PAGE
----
The idiom “All good things must come to an end” is an older saying still in common use today. It is one of the most universally used and recognized idioms around the world.
Meaning of “All Good Things Must Come to an End”
The sentiment behind this idiom is that all good things are temporary and cannot last forever. The implication is that we should enjoy and appreciate the good times while we have them and remember them fondly.
In more modern times, this idiom has also been used sarcastically, for example after an awful experience or period of time.
Examples of Usage
In its traditional usage, this idiom conveys that good experiences in life are fleeting. It infers that you should appreciate those experiences while you have them. Some good examples of this usage are:
“The trip to Hawaii was the most relaxing vacation we’ve ever had. But all good things must come to an end, and now it’s time to get back to work.”
“It’s hard, I know, to leave a career that you love and have put so much time and effort into. All good things must come to an end, though, and I know you’ll have a lot of exciting new experiences in your retirement.”
“Summer camp was the best time ever, but all good things must come to an end. The leaves are fallin’ and school is callin’.”
This idiom is also used sarcastically in the modern vernacular as a way to indicate a negative experience:
“Don’t get me started on my trip to Aspen. I broke my foot, it rained every day, and a rabid fox got into our cabin in the middle of the night. But at least I got food poisoning as well. But you know what they say, ‘All good things must come to an end.’”
What Is the Correct Saying?
The traditional phrasing for this idiom in modern times is “All good things must come to an end.” This phrasing is the most common form and the most used today.
However, other common phrases also inhabit the modern lexicon.
Other acceptable and widely used versions and synonyms for the idiom “All good things must come to an end” are in everyday use as well. These include:
- “All good things come to an end.”
- “All good things end.”
- “All good things must end.”
- “All is well that ends well.”
These are all interchangeable and well understood as to their meaning and intent in modern language.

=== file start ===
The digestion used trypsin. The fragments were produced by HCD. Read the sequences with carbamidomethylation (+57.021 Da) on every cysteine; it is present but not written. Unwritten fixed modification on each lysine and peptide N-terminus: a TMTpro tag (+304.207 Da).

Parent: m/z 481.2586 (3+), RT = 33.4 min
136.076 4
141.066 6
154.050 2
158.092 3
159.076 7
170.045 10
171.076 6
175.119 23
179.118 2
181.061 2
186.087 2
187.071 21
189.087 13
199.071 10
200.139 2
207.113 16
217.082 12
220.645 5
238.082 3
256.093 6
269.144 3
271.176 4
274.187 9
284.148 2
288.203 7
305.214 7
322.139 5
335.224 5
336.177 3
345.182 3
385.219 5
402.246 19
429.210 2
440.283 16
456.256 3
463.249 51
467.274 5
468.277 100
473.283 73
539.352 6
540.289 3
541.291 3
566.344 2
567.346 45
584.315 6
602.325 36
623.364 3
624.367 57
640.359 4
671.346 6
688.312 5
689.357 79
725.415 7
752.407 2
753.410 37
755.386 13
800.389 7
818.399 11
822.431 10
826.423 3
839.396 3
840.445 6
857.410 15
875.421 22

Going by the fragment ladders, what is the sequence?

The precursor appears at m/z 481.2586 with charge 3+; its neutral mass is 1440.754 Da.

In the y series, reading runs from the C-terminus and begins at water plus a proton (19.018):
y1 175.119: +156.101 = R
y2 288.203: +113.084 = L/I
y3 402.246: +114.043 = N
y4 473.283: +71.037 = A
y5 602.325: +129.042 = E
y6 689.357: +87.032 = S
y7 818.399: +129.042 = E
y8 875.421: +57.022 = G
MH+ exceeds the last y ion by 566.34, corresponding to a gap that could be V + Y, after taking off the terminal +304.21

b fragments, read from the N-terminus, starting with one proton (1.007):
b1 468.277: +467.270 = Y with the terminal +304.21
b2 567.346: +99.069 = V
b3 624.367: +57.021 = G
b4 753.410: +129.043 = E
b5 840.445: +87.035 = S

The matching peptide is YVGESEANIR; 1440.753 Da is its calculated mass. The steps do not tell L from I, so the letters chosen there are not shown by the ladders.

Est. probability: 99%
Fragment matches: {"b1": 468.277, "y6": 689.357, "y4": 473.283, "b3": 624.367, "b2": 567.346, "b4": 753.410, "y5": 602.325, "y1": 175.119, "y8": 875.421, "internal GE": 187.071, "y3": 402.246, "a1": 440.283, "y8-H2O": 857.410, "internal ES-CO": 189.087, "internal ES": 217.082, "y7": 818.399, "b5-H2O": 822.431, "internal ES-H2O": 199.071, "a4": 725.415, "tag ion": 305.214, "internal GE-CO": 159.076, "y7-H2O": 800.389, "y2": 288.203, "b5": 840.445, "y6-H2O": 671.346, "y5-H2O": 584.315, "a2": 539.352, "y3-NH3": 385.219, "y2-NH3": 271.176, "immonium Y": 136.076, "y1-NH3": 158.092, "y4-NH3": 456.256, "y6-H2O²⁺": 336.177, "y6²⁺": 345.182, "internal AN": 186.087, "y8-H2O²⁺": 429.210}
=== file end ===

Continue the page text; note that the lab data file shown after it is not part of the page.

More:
Origin of the Idiom
The first known written record of the phrase “All good things must come to an end” comes from the medieval poet Geoffrey Chaucer, who is most well-known for his immortal and epic story, “The Canterbury Tales.”
His poem, “Troilus and Criseyde,” contains the following line, which is written in Middle English:
“But at the laste, as every thing hath edne”
Notably, the word “good” does not appear in the original quote. Indeed, in its first incarnations in the United States in the latter 17th century, it was originally phrased “All things must end.” It was not until later that the word “good” found its way into the saying.
It has been in use in the English language ever since, and as the language has evolved, so has the saying, until it became as we know it today.
This sentiment is expressed in various ways in the English-speaking world and throughout other languages around the globe. Some examples include:
- “All things must end.”
- “All things come to an end.”
- “All things must pass.”
- “Good times don’t last forever.”
- “Nothing lasts forever.”
- “Everything in life is temporary.”
- “Happiness will never come to those who fail to appreciate what they have.”
- “Everything passes.”
- “Remember the good times, endure the bad times.”
- “The morning sun never lasts a day.”
“All good things must come to an end” is one of the most widely recognized and used idioms in modern English conversation. It reminds us all that nothing is permanent and that we ought to cherish good times while we have them.
This sentiment is similarly expressed in several other cultures around the world. Buddhism, in particular, emphasizes appreciating the now and not lingering on the idea of permanence.
Also, this saying in more recent years has been turned on its head and used in a sarcastic way to emphasize a negative period or experience.
Regardless of how it’s used, it is a mainstay of popular expression and will stay in the books for a long time to come.